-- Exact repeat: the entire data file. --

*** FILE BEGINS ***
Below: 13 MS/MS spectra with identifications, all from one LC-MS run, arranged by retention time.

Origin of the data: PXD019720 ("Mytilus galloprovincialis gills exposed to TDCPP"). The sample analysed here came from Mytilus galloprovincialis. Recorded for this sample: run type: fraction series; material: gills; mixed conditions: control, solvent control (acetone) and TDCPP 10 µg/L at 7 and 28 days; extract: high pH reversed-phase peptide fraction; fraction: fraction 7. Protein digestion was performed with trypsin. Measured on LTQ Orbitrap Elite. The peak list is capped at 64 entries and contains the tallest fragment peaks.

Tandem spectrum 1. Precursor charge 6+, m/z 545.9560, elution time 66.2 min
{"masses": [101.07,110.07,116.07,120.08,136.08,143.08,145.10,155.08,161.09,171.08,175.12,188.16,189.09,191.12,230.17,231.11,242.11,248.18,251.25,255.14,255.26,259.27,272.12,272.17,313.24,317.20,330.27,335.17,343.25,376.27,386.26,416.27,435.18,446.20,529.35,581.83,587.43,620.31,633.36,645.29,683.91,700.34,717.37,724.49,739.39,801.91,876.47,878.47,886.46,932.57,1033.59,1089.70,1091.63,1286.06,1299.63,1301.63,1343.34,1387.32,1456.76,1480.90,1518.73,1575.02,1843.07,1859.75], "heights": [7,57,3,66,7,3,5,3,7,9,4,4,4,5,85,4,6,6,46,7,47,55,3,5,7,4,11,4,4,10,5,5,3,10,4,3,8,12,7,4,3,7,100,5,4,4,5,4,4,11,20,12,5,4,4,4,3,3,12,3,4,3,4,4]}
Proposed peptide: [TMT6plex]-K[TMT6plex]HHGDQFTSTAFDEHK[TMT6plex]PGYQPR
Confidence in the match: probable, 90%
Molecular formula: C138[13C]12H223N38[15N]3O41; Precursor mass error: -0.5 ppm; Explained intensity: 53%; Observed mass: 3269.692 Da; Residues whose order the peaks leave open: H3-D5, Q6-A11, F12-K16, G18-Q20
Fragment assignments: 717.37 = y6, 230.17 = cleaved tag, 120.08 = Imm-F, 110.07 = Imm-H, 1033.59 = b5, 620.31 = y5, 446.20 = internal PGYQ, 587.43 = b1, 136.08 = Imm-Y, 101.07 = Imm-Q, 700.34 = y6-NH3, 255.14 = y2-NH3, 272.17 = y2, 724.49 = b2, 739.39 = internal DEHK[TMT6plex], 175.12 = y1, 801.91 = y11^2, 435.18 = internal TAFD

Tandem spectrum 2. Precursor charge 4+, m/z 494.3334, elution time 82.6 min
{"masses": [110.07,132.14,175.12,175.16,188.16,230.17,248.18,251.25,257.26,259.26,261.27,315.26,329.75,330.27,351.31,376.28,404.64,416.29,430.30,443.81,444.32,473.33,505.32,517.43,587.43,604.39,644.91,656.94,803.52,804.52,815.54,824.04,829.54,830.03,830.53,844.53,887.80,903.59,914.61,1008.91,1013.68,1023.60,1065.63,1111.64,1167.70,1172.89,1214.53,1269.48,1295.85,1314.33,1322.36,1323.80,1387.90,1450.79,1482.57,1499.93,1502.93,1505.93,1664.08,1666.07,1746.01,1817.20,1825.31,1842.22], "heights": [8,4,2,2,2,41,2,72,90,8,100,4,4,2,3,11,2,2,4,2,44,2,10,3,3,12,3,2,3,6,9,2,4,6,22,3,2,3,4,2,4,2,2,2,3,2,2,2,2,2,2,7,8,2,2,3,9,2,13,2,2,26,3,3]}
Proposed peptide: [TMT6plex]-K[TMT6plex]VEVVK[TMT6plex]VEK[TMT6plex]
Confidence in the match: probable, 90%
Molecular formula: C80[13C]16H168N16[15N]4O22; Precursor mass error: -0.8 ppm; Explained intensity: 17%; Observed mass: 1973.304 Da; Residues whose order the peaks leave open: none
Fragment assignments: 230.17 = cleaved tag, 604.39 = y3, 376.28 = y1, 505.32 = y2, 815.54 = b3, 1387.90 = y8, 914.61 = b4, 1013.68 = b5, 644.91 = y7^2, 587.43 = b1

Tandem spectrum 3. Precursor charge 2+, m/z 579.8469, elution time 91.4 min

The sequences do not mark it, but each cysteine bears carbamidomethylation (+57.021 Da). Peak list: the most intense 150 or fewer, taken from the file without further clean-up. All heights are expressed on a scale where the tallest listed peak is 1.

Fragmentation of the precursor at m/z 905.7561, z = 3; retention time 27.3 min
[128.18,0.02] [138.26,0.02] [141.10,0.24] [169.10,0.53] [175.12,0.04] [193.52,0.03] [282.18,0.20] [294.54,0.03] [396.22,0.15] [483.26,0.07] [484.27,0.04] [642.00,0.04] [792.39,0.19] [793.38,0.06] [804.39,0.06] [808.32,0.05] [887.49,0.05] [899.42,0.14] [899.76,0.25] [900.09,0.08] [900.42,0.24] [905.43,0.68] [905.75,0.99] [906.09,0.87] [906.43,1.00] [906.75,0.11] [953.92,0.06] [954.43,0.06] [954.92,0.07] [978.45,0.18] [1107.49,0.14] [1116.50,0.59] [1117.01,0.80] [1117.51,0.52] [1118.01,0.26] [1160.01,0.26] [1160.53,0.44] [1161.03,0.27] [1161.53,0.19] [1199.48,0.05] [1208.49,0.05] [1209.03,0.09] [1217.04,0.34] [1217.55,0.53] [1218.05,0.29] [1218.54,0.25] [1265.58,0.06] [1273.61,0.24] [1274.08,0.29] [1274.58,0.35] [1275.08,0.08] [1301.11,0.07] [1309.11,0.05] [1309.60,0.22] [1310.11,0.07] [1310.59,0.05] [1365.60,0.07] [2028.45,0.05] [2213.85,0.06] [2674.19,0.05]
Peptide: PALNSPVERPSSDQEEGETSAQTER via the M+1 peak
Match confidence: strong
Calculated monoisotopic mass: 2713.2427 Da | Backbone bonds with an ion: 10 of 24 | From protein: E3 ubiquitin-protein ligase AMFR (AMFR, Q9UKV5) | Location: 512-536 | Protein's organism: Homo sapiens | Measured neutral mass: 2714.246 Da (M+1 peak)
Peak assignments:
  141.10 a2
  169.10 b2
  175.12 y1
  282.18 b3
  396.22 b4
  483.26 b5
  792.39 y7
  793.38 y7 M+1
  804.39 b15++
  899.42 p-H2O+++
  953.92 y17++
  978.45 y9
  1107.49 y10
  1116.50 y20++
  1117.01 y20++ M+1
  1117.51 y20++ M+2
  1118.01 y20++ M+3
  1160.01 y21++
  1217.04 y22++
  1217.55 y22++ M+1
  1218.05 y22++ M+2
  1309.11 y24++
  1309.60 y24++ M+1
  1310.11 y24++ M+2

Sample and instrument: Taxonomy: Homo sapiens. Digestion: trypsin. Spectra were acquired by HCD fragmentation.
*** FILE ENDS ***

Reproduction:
Below: 13 MS/MS spectra with identifications, all from one LC-MS run, arranged by retention time.

Origin of the data: PXD019720 ("Mytilus galloprovincialis gills exposed to TDCPP"). The sample analysed here came from Mytilus galloprovincialis. Recorded for this sample: run type: fraction series; material: gills; mixed conditions: control, solvent control (acetone) and TDCPP 10 µg/L at 7 and 28 days; extract: high pH reversed-phase peptide fraction; fraction: fraction 7. Protein digestion was performed with trypsin. Measured on LTQ Orbitrap Elite. The peak list is capped at 64 entries and contains the tallest fragment peaks.

Tandem spectrum 1. Precursor charge 6+, m/z 545.9560, elution time 66.2 min
{"masses": [101.07,110.07,116.07,120.08,136.08,143.08,145.10,155.08,161.09,171.08,175.12,188.16,189.09,191.12,230.17,231.11,242.11,248.18,251.25,255.14,255.26,259.27,272.12,272.17,313.24,317.20,330.27,335.17,343.25,376.27,386.26,416.27,435.18,446.20,529.35,581.83,587.43,620.31,633.36,645.29,683.91,700.34,717.37,724.49,739.39,801.91,876.47,878.47,886.46,932.57,1033.59,1089.70,1091.63,1286.06,1299.63,1301.63,1343.34,1387.32,1456.76,1480.90,1518.73,1575.02,1843.07,1859.75], "heights": [7,57,3,66,7,3,5,3,7,9,4,4,4,5,85,4,6,6,46,7,47,55,3,5,7,4,11,4,4,10,5,5,3,10,4,3,8,12,7,4,3,7,100,5,4,4,5,4,4,11,20,12,5,4,4,4,3,3,12,3,4,3,4,4]}
Proposed peptide: [TMT6plex]-K[TMT6plex]HHGDQFTSTAFDEHK[TMT6plex]PGYQPR
Confidence in the match: probable, 90%
Molecular formula: C138[13C]12H223N38[15N]3O41; Precursor mass error: -0.5 ppm; Explained intensity: 53%; Observed mass: 3269.692 Da; Residues whose order the peaks leave open: H3-D5, Q6-A11, F12-K16, G18-Q20
Fragment assignments: 717.37 = y6, 230.17 = cleaved tag, 120.08 = Imm-F, 110.07 = Imm-H, 1033.59 = b5, 620.31 = y5, 446.20 = internal PGYQ, 587.43 = b1, 136.08 = Imm-Y, 101.07 = Imm-Q, 700.34 = y6-NH3, 255.14 = y2-NH3, 272.17 = y2, 724.49 = b2, 739.39 = internal DEHK[TMT6plex], 175.12 = y1, 801.91 = y11^2, 435.18 = internal TAFD

Tandem spectrum 2. Precursor charge 4+, m/z 494.3334, elution time 82.6 min
{"masses": [110.07,132.14,175.12,175.16,188.16,230.17,248.18,251.25,257.26,259.26,261.27,315.26,329.75,330.27,351.31,376.28,404.64,416.29,430.30,443.81,444.32,473.33,505.32,517.43,587.43,604.39,644.91,656.94,803.52,804.52,815.54,824.04,829.54,830.03,830.53,844.53,887.80,903.59,914.61,1008.91,1013.68,1023.60,1065.63,1111.64,1167.70,1172.89,1214.53,1269.48,1295.85,1314.33,1322.36,1323.80,1387.90,1450.79,1482.57,1499.93,1502.93,1505.93,1664.08,1666.07,1746.01,1817.20,1825.31,1842.22], "heights": [8,4,2,2,2,41,2,72,90,8,100,4,4,2,3,11,2,2,4,2,44,2,10,3,3,12,3,2,3,6,9,2,4,6,22,3,2,3,4,2,4,2,2,2,3,2,2,2,2,2,2,7,8,2,2,3,9,2,13,2,2,26,3,3]}
Proposed peptide: [TMT6plex]-K[TMT6plex]VEVVK[TMT6plex]VEK[TMT6plex]
Confidence in the match: probable, 90%
Molecular formula: C80[13C]16H168N16[15N]4O22; Precursor mass error: -0.8 ppm; Explained intensity: 17%; Observed mass: 1973.304 Da; Residues whose order the peaks leave open: none
Fragment assignments: 230.17 = cleaved tag, 604.39 = y3, 376.28 = y1, 505.32 = y2, 815.54 = b3, 1387.90 = y8, 914.61 = b4, 1013.68 = b5, 644.91 = y7^2, 587.43 = b1

Tandem spectrum 3. Precursor charge 2+, m/z 579.8469, elution time 91.4 min

The sequences do not mark it, but each cysteine bears carbamidomethylation (+57.021 Da). Peak list: the most intense 150 or fewer, taken from the file without further clean-up. All heights are expressed on a scale where the tallest listed peak is 1.

Fragmentation of the precursor at m/z 905.7561, z = 3; retention time 27.3 min
[128.18,0.02] [138.26,0.02] [141.10,0.24] [169.10,0.53] [175.12,0.04] [193.52,0.03] [282.18,0.20] [294.54,0.03] [396.22,0.15] [483.26,0.07] [484.27,0.04] [642.00,0.04] [792.39,0.19] [793.38,0.06] [804.39,0.06] [808.32,0.05] [887.49,0.05] [899.42,0.14] [899.76,0.25] [900.09,0.08] [900.42,0.24] [905.43,0.68] [905.75,0.99] [906.09,0.87] [906.43,1.00] [906.75,0.11] [953.92,0.06] [954.43,0.06] [954.92,0.07] [978.45,0.18] [1107.49,0.14] [1116.50,0.59] [1117.01,0.80] [1117.51,0.52] [1118.01,0.26] [1160.01,0.26] [1160.53,0.44] [1161.03,0.27] [1161.53,0.19] [1199.48,0.05] [1208.49,0.05] [1209.03,0.09] [1217.04,0.34] [1217.55,0.53] [1218.05,0.29] [1218.54,0.25] [1265.58,0.06] [1273.61,0.24] [1274.08,0.29] [1274.58,0.35] [1275.08,0.08] [1301.11,0.07] [1309.11,0.05] [1309.60,0.22] [1310.11,0.07] [1310.59,0.05] [1365.60,0.07] [2028.45,0.05] [2213.85,0.06] [2674.19,0.05]
Peptide: PALNSPVERPSSDQEEGETSAQTER via the M+1 peak
Match confidence: strong
Calculated monoisotopic mass: 2713.2427 Da | Backbone bonds with an ion: 10 of 24 | From protein: E3 ubiquitin-protein ligase AMFR (AMFR, Q9UKV5) | Location: 512-536 | Protein's organism: Homo sapiens | Measured neutral mass: 2714.246 Da (M+1 peak)
Peak assignments:
  141.10 a2
  169.10 b2
  175.12 y1
  282.18 b3
  396.22 b4
  483.26 b5
  792.39 y7
  793.38 y7 M+1
  804.39 b15++
  899.42 p-H2O+++
  953.92 y17++
  978.45 y9
  1107.49 y10
  1116.50 y20++
  1117.01 y20++ M+1
  1117.51 y20++ M+2
  1118.01 y20++ M+3
  1160.01 y21++
  1217.04 y22++
  1217.55 y22++ M+1
  1218.05 y22++ M+2
  1309.11 y24++
  1309.60 y24++ M+1
  1310.11 y24++ M+2

Sample and instrument: Taxonomy: Homo sapiens. Digestion: trypsin. Spectra were acquired by HCD fragmentation.